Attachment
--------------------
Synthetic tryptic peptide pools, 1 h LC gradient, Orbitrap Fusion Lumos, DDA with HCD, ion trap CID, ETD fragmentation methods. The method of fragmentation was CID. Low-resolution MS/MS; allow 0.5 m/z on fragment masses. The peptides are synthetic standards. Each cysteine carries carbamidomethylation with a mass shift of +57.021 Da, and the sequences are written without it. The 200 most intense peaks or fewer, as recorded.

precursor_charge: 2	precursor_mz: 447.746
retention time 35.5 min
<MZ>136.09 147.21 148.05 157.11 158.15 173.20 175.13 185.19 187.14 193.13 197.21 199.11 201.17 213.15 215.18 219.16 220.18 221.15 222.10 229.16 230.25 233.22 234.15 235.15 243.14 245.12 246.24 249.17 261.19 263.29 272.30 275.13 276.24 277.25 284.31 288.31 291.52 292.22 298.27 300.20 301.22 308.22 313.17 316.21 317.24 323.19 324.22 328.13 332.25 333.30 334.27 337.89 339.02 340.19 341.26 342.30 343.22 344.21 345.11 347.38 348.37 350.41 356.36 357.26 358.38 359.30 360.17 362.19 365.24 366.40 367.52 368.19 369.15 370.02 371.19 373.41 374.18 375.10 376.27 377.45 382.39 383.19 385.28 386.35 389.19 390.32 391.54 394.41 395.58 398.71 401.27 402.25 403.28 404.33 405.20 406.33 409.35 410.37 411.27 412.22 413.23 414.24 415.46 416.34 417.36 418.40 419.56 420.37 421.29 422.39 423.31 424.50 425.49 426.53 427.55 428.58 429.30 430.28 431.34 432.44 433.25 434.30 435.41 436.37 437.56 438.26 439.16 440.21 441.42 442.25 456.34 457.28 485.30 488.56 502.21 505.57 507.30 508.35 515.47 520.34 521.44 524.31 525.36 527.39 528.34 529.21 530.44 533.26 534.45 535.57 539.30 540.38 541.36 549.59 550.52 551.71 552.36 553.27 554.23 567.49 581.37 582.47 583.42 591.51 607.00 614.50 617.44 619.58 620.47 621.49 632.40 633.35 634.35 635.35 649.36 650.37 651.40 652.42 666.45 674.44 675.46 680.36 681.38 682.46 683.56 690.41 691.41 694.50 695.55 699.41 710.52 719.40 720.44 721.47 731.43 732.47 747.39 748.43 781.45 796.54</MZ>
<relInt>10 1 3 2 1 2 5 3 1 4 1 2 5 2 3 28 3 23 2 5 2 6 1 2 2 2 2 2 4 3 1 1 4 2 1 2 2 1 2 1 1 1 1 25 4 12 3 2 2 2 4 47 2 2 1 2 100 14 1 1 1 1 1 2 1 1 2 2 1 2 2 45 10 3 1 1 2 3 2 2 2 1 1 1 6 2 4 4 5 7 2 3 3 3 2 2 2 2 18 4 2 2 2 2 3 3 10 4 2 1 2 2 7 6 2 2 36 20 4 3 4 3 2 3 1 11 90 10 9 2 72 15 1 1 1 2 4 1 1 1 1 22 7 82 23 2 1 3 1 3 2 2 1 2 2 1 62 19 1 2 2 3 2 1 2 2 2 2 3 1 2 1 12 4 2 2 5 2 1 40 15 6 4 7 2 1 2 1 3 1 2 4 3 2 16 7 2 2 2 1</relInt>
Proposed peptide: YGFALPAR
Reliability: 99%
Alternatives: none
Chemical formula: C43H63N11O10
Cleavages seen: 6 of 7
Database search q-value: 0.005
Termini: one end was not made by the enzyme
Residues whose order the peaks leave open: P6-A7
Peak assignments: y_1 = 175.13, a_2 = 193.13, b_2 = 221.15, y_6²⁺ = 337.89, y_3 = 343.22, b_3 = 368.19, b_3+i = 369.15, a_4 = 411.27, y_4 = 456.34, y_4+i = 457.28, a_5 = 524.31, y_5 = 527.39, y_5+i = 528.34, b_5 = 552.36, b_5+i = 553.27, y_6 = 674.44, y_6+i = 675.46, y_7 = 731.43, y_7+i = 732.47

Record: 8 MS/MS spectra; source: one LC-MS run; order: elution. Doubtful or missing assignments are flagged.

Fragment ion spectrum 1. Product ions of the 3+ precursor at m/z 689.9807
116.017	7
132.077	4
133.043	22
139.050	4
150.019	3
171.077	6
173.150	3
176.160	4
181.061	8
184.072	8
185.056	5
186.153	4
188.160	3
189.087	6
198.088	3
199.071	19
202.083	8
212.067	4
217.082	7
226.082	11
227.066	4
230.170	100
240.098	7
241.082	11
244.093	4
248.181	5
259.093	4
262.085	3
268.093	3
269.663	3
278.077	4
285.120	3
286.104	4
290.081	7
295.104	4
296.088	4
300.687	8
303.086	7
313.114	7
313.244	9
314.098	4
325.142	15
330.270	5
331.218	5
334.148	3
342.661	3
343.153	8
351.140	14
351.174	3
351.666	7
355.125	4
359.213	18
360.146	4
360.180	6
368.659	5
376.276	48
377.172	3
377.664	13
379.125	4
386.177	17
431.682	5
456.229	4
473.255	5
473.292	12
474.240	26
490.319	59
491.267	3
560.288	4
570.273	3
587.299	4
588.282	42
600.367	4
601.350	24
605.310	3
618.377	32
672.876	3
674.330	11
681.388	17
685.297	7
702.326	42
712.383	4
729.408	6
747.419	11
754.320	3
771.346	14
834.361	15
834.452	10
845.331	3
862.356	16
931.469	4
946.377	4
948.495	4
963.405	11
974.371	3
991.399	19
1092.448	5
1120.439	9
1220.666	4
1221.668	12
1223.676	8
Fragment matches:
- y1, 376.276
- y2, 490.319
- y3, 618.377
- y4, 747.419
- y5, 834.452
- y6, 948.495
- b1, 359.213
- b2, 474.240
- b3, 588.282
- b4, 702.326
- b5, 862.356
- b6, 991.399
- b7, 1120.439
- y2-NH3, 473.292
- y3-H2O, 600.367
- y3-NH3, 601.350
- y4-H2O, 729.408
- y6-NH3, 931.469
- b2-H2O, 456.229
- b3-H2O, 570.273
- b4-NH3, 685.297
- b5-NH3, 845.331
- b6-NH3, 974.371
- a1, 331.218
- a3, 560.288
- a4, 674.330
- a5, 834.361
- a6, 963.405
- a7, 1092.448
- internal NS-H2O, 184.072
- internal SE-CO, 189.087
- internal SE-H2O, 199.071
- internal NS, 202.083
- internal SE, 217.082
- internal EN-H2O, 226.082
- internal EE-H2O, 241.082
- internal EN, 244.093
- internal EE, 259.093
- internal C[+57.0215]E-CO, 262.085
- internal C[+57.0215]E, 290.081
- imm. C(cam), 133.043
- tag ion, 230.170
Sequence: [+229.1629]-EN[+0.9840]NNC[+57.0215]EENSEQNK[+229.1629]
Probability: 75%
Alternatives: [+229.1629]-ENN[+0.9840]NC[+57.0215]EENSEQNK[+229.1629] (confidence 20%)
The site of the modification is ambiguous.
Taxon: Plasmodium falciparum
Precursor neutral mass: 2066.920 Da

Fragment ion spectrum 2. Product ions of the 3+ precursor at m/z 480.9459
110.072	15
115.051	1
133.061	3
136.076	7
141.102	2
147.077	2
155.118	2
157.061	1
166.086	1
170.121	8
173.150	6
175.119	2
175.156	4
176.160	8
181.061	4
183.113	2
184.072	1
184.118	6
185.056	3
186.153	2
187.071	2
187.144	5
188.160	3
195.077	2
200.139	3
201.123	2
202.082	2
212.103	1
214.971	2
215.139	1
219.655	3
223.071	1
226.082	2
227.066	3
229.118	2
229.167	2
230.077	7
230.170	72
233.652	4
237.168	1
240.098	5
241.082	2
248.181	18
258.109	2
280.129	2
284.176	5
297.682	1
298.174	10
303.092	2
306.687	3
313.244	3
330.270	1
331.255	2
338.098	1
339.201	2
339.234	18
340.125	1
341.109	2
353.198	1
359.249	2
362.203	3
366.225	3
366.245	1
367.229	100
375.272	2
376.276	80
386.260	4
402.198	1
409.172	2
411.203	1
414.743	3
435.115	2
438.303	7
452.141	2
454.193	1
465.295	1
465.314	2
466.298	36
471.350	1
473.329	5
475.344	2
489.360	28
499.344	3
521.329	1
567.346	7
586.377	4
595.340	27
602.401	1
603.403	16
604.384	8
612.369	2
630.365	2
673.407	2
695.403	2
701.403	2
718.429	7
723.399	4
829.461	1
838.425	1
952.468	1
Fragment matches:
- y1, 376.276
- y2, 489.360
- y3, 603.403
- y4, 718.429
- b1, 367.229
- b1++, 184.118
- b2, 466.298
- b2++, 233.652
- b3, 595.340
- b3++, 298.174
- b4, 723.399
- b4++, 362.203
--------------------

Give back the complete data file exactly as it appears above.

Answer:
Synthetic tryptic peptide pools, 1 h LC gradient, Orbitrap Fusion Lumos, DDA with HCD, ion trap CID, ETD fragmentation methods. The method of fragmentation was CID. Low-resolution MS/MS; allow 0.5 m/z on fragment masses. The peptides are synthetic standards. Each cysteine carries carbamidomethylation with a mass shift of +57.021 Da, and the sequences are written without it. The 200 most intense peaks or fewer, as recorded.

precursor_charge: 2	precursor_mz: 447.746
retention time 35.5 min
<MZ>136.09 147.21 148.05 157.11 158.15 173.20 175.13 185.19 187.14 193.13 197.21 199.11 201.17 213.15 215.18 219.16 220.18 221.15 222.10 229.16 230.25 233.22 234.15 235.15 243.14 245.12 246.24 249.17 261.19 263.29 272.30 275.13 276.24 277.25 284.31 288.31 291.52 292.22 298.27 300.20 301.22 308.22 313.17 316.21 317.24 323.19 324.22 328.13 332.25 333.30 334.27 337.89 339.02 340.19 341.26 342.30 343.22 344.21 345.11 347.38 348.37 350.41 356.36 357.26 358.38 359.30 360.17 362.19 365.24 366.40 367.52 368.19 369.15 370.02 371.19 373.41 374.18 375.10 376.27 377.45 382.39 383.19 385.28 386.35 389.19 390.32 391.54 394.41 395.58 398.71 401.27 402.25 403.28 404.33 405.20 406.33 409.35 410.37 411.27 412.22 413.23 414.24 415.46 416.34 417.36 418.40 419.56 420.37 421.29 422.39 423.31 424.50 425.49 426.53 427.55 428.58 429.30 430.28 431.34 432.44 433.25 434.30 435.41 436.37 437.56 438.26 439.16 440.21 441.42 442.25 456.34 457.28 485.30 488.56 502.21 505.57 507.30 508.35 515.47 520.34 521.44 524.31 525.36 527.39 528.34 529.21 530.44 533.26 534.45 535.57 539.30 540.38 541.36 549.59 550.52 551.71 552.36 553.27 554.23 567.49 581.37 582.47 583.42 591.51 607.00 614.50 617.44 619.58 620.47 621.49 632.40 633.35 634.35 635.35 649.36 650.37 651.40 652.42 666.45 674.44 675.46 680.36 681.38 682.46 683.56 690.41 691.41 694.50 695.55 699.41 710.52 719.40 720.44 721.47 731.43 732.47 747.39 748.43 781.45 796.54</MZ>
<relInt>10 1 3 2 1 2 5 3 1 4 1 2 5 2 3 28 3 23 2 5 2 6 1 2 2 2 2 2 4 3 1 1 4 2 1 2 2 1 2 1 1 1 1 25 4 12 3 2 2 2 4 47 2 2 1 2 100 14 1 1 1 1 1 2 1 1 2 2 1 2 2 45 10 3 1 1 2 3 2 2 2 1 1 1 6 2 4 4 5 7 2 3 3 3 2 2 2 2 18 4 2 2 2 2 3 3 10 4 2 1 2 2 7 6 2 2 36 20 4 3 4 3 2 3 1 11 90 10 9 2 72 15 1 1 1 2 4 1 1 1 1 22 7 82 23 2 1 3 1 3 2 2 1 2 2 1 62 19 1 2 2 3 2 1 2 2 2 2 3 1 2 1 12 4 2 2 5 2 1 40 15 6 4 7 2 1 2 1 3 1 2 4 3 2 16 7 2 2 2 1</relInt>
Proposed peptide: YGFALPAR
Reliability: 99%
Alternatives: none
Chemical formula: C43H63N11O10
Cleavages seen: 6 of 7
Database search q-value: 0.005
Termini: one end was not made by the enzyme
Residues whose order the peaks leave open: P6-A7
Peak assignments: y_1 = 175.13, a_2 = 193.13, b_2 = 221.15, y_6²⁺ = 337.89, y_3 = 343.22, b_3 = 368.19, b_3+i = 369.15, a_4 = 411.27, y_4 = 456.34, y_4+i = 457.28, a_5 = 524.31, y_5 = 527.39, y_5+i = 528.34, b_5 = 552.36, b_5+i = 553.27, y_6 = 674.44, y_6+i = 675.46, y_7 = 731.43, y_7+i = 732.47

Record: 8 MS/MS spectra; source: one LC-MS run; order: elution. Doubtful or missing assignments are flagged.

Fragment ion spectrum 1. Product ions of the 3+ precursor at m/z 689.9807
116.017	7
132.077	4
133.043	22
139.050	4
150.019	3
171.077	6
173.150	3
176.160	4
181.061	8
184.072	8
185.056	5
186.153	4
188.160	3
189.087	6
198.088	3
199.071	19
202.083	8
212.067	4
217.082	7
226.082	11
227.066	4
230.170	100
240.098	7
241.082	11
244.093	4
248.181	5
259.093	4
262.085	3
268.093	3
269.663	3
278.077	4
285.120	3
286.104	4
290.081	7
295.104	4
296.088	4
300.687	8
303.086	7
313.114	7
313.244	9
314.098	4
325.142	15
330.270	5
331.218	5
334.148	3
342.661	3
343.153	8
351.140	14
351.174	3
351.666	7
355.125	4
359.213	18
360.146	4
360.180	6
368.659	5
376.276	48
377.172	3
377.664	13
379.125	4
386.177	17
431.682	5
456.229	4
473.255	5
473.292	12
474.240	26
490.319	59
491.267	3
560.288	4
570.273	3
587.299	4
588.282	42
600.367	4
601.350	24
605.310	3
618.377	32
672.876	3
674.330	11
681.388	17
685.297	7
702.326	42
712.383	4
729.408	6
747.419	11
754.320	3
771.346	14
834.361	15
834.452	10
845.331	3
862.356	16
931.469	4
946.377	4
948.495	4
963.405	11
974.371	3
991.399	19
1092.448	5
1120.439	9
1220.666	4
1221.668	12
1223.676	8
Fragment matches:
- y1, 376.276
- y2, 490.319
- y3, 618.377
- y4, 747.419
- y5, 834.452
- y6, 948.495
- b1, 359.213
- b2, 474.240
- b3, 588.282
- b4, 702.326
- b5, 862.356
- b6, 991.399
- b7, 1120.439
- y2-NH3, 473.292
- y3-H2O, 600.367
- y3-NH3, 601.350
- y4-H2O, 729.408
- y6-NH3, 931.469
- b2-H2O, 456.229
- b3-H2O, 570.273
- b4-NH3, 685.297
- b5-NH3, 845.331
- b6-NH3, 974.371
- a1, 331.218
- a3, 560.288
- a4, 674.330
- a5, 834.361
- a6, 963.405
- a7, 1092.448
- internal NS-H2O, 184.072
- internal SE-CO, 189.087
- internal SE-H2O, 199.071
- internal NS, 202.083
- internal SE, 217.082
- internal EN-H2O, 226.082
- internal EE-H2O, 241.082
- internal EN, 244.093
- internal EE, 259.093
- internal C[+57.0215]E-CO, 262.085
- internal C[+57.0215]E, 290.081
- imm. C(cam), 133.043
- tag ion, 230.170
Sequence: [+229.1629]-EN[+0.9840]NNC[+57.0215]EENSEQNK[+229.1629]
Probability: 75%
Alternatives: [+229.1629]-ENN[+0.9840]NC[+57.0215]EENSEQNK[+229.1629] (confidence 20%)
The site of the modification is ambiguous.
Taxon: Plasmodium falciparum
Precursor neutral mass: 2066.920 Da

Fragment ion spectrum 2. Product ions of the 3+ precursor at m/z 480.9459
110.072	15
115.051	1
133.061	3
136.076	7
141.102	2
147.077	2
155.118	2
157.061	1
166.086	1
170.121	8
173.150	6
175.119	2
175.156	4
176.160	8
181.061	4
183.113	2
184.072	1
184.118	6
185.056	3
186.153	2
187.071	2
187.144	5
188.160	3
195.077	2
200.139	3
201.123	2
202.082	2
212.103	1
214.971	2
215.139	1
219.655	3
223.071	1
226.082	2
227.066	3
229.118	2
229.167	2
230.077	7
230.170	72
233.652	4
237.168	1
240.098	5
241.082	2
248.181	18
258.109	2
280.129	2
284.176	5
297.682	1
298.174	10
303.092	2
306.687	3
313.244	3
330.270	1
331.255	2
338.098	1
339.201	2
339.234	18
340.125	1
341.109	2
353.198	1
359.249	2
362.203	3
366.225	3
366.245	1
367.229	100
375.272	2
376.276	80
386.260	4
402.198	1
409.172	2
411.203	1
414.743	3
435.115	2
438.303	7
452.141	2
454.193	1
465.295	1
465.314	2
466.298	36
471.350	1
473.329	5
475.344	2
489.360	28
499.344	3
521.329	1
567.346	7
586.377	4
595.340	27
602.401	1
603.403	16
604.384	8
612.369	2
630.365	2
673.407	2
695.403	2
701.403	2
718.429	7
723.399	4
829.461	1
838.425	1
952.468	1
Fragment matches:
- y1, 376.276
- y2, 489.360
- y3, 603.403
- y4, 718.429
- b1, 367.229
- b1++, 184.118
- b2, 466.298
- b2++, 233.652
- b3, 595.340
- b3++, 298.174
- b4, 723.399
- b4++, 362.203